The knee’s anatomy is complex, and it also represents the largest joint in the body in terms of the cartilage surface.
Knee pain can occur due to trauma, human growth, and age-related wear and tear. Whether joint or inflammatory, you should take pain seriously and consult an interventional pain specialist in Houston.
Do you think you have joint pain in your knee and wonder if it’s time to go for a consultation? Your doctor will enlighten you on the symptoms of knee pain, its causes, and its treatment before indicating the signs that should alert you and encourage you to make an appointment for a precise diagnosis.
What is Knee Joint Pain?
The role of the knee is to stabilize our leg and absorb shocks. Mobile and robust, it connects the following bones: tibia, femur, and kneecap. It can perform three types of movement to move: flexion-extension, adduction-abduction, and internal-external rotation. Knee extensions are done using the quadriceps and, conversely, flexion is done with the hamstrings. Tendons attach the tissues to the bones, and the ligaments are responsible for attaching the bones together. There are four ligaments:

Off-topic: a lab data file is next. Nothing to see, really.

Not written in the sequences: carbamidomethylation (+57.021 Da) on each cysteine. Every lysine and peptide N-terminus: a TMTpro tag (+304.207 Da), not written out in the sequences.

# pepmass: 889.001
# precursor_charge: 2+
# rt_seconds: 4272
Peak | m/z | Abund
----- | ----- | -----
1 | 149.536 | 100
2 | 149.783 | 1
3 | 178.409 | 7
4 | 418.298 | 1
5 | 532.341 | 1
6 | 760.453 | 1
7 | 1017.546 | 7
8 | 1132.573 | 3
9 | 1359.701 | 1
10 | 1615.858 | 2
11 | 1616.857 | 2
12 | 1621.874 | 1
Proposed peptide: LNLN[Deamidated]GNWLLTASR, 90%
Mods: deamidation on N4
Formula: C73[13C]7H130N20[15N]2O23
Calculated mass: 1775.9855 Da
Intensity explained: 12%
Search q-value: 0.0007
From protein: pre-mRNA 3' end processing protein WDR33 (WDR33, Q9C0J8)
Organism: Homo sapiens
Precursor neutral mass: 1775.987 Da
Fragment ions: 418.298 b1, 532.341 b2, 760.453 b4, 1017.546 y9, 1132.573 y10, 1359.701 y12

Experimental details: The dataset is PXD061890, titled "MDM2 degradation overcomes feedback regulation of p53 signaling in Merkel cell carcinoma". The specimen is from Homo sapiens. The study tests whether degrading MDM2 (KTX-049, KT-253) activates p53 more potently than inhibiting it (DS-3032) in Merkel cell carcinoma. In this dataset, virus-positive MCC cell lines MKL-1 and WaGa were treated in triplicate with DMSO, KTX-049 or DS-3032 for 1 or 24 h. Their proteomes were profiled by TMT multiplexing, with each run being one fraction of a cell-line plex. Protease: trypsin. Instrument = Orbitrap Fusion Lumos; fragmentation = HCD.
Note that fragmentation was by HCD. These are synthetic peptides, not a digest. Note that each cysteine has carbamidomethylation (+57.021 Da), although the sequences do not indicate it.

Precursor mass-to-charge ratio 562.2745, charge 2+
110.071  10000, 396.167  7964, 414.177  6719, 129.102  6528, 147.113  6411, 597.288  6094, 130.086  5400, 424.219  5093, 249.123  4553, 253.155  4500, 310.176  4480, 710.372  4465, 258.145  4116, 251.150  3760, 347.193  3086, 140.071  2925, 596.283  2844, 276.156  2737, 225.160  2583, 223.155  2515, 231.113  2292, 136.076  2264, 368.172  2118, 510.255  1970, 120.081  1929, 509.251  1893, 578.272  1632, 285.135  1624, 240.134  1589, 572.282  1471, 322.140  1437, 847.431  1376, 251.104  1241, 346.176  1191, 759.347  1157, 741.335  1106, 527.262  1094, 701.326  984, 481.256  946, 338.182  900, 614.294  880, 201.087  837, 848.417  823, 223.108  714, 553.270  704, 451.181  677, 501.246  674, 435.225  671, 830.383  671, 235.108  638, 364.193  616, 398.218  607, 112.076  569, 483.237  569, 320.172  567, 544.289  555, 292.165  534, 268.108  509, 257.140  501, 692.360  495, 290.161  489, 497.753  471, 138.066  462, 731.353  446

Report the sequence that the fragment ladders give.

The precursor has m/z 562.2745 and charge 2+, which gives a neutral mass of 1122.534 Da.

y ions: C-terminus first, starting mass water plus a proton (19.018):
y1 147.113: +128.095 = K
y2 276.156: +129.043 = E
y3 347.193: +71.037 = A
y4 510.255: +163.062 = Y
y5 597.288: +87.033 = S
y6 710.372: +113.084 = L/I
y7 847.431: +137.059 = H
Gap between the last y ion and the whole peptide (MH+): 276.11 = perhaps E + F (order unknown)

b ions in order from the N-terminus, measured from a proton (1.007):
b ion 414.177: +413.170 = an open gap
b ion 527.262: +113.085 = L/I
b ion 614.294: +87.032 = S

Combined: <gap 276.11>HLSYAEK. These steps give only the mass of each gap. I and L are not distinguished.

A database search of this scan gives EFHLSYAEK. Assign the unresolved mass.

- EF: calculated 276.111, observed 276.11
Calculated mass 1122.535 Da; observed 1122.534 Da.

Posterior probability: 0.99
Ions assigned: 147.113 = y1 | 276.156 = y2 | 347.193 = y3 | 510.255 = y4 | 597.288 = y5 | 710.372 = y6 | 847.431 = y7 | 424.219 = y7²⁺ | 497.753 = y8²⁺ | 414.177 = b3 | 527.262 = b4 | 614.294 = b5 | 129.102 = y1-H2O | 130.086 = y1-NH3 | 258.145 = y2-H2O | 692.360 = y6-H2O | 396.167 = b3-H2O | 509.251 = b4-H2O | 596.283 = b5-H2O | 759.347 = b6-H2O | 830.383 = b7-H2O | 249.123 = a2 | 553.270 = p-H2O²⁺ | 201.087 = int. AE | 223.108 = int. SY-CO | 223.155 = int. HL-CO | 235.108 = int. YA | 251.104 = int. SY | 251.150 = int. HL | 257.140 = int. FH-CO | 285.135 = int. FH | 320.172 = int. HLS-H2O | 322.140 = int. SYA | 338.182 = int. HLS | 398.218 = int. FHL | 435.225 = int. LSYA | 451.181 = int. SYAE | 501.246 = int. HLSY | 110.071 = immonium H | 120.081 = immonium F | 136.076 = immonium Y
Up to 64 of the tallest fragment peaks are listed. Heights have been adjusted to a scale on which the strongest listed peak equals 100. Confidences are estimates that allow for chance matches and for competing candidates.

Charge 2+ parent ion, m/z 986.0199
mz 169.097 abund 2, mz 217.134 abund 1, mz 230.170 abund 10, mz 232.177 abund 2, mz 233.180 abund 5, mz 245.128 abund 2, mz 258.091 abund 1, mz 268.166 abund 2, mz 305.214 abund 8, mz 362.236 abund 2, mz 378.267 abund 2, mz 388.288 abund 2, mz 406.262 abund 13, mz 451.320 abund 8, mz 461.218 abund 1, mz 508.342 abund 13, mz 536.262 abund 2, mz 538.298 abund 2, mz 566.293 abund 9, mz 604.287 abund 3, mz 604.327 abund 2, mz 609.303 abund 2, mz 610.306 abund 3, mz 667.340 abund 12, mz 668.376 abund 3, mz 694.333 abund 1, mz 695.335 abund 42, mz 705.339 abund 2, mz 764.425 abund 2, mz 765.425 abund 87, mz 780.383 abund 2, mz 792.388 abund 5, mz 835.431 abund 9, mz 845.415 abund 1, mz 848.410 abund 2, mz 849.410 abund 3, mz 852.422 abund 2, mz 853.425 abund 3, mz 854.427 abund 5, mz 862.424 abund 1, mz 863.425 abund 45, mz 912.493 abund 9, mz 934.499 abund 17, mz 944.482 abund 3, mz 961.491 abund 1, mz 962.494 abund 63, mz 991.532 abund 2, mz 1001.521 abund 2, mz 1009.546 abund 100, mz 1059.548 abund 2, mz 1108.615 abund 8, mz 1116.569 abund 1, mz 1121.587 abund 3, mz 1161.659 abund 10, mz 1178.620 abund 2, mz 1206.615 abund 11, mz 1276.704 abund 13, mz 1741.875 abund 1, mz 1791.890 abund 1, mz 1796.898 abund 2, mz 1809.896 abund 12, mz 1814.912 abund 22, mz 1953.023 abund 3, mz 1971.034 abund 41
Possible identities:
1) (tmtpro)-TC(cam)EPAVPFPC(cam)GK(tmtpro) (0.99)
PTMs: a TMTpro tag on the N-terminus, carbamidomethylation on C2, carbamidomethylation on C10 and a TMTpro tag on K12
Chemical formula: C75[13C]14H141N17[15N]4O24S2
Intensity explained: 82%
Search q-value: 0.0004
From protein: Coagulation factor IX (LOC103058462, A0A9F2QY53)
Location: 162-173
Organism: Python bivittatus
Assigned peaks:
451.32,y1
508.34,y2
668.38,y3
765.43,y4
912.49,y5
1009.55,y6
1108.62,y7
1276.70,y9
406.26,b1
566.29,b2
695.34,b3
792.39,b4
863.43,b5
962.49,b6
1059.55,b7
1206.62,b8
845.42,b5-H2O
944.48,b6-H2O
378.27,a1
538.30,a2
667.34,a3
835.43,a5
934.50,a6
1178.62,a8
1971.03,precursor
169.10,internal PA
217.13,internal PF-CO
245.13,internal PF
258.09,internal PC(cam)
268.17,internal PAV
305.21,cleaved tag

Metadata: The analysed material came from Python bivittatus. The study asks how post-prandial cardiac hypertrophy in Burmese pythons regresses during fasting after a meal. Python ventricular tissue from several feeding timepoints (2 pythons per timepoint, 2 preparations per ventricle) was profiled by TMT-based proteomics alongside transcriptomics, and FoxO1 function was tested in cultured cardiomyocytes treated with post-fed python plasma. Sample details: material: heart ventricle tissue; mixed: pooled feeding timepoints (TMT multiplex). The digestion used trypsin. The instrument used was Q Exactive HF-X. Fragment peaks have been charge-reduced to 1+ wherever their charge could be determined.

- The internal collateral ligament;
- The outer collateral ligament;
- The anterior cruciate ligament;
- The posterior cruciate ligament.
The balance between the bones is due to the presence of cartilage.
If one of the structures that make up the knee is affected, then the mobility or stability of the knee is affected.
Knee pain, also called nostalgia, can present as a variety of symptoms:
- Pain at rest or inaction. We then say that the pain is mechanical and is amplified by the movements. This symptom corresponds to joint pain.
- Redness and swelling. This type of pain corresponds to several inflammatory conditions, for example, rheumatoid arthritis, viral or septic arthritis, ankylosing spondylitis, etc.
Knee Pain: When to See Your Doctor?
Knee joint pain is a source of daily disability. No need to leave your knee in pain; your general practitioner can help you.
Overall, it becomes imperative to consult a specialist when:
- Your knee gives way and no longer supports the weight of your body;
- You have difficulty walking;
- Your knee is red and swollen;
- Pain is still present after 72 hours;
- Your knee has suffered a shock, and the pain (or the way it looks) does not improve within a few days.
Based on your symptoms, the specialist will guide you through his diagnosis. He will check your knee to see if the pain is mechanical or inflammatory and any instability or blockage is present. This clinical examination may be accompanied by an X-ray, a bone scan, or an MRI.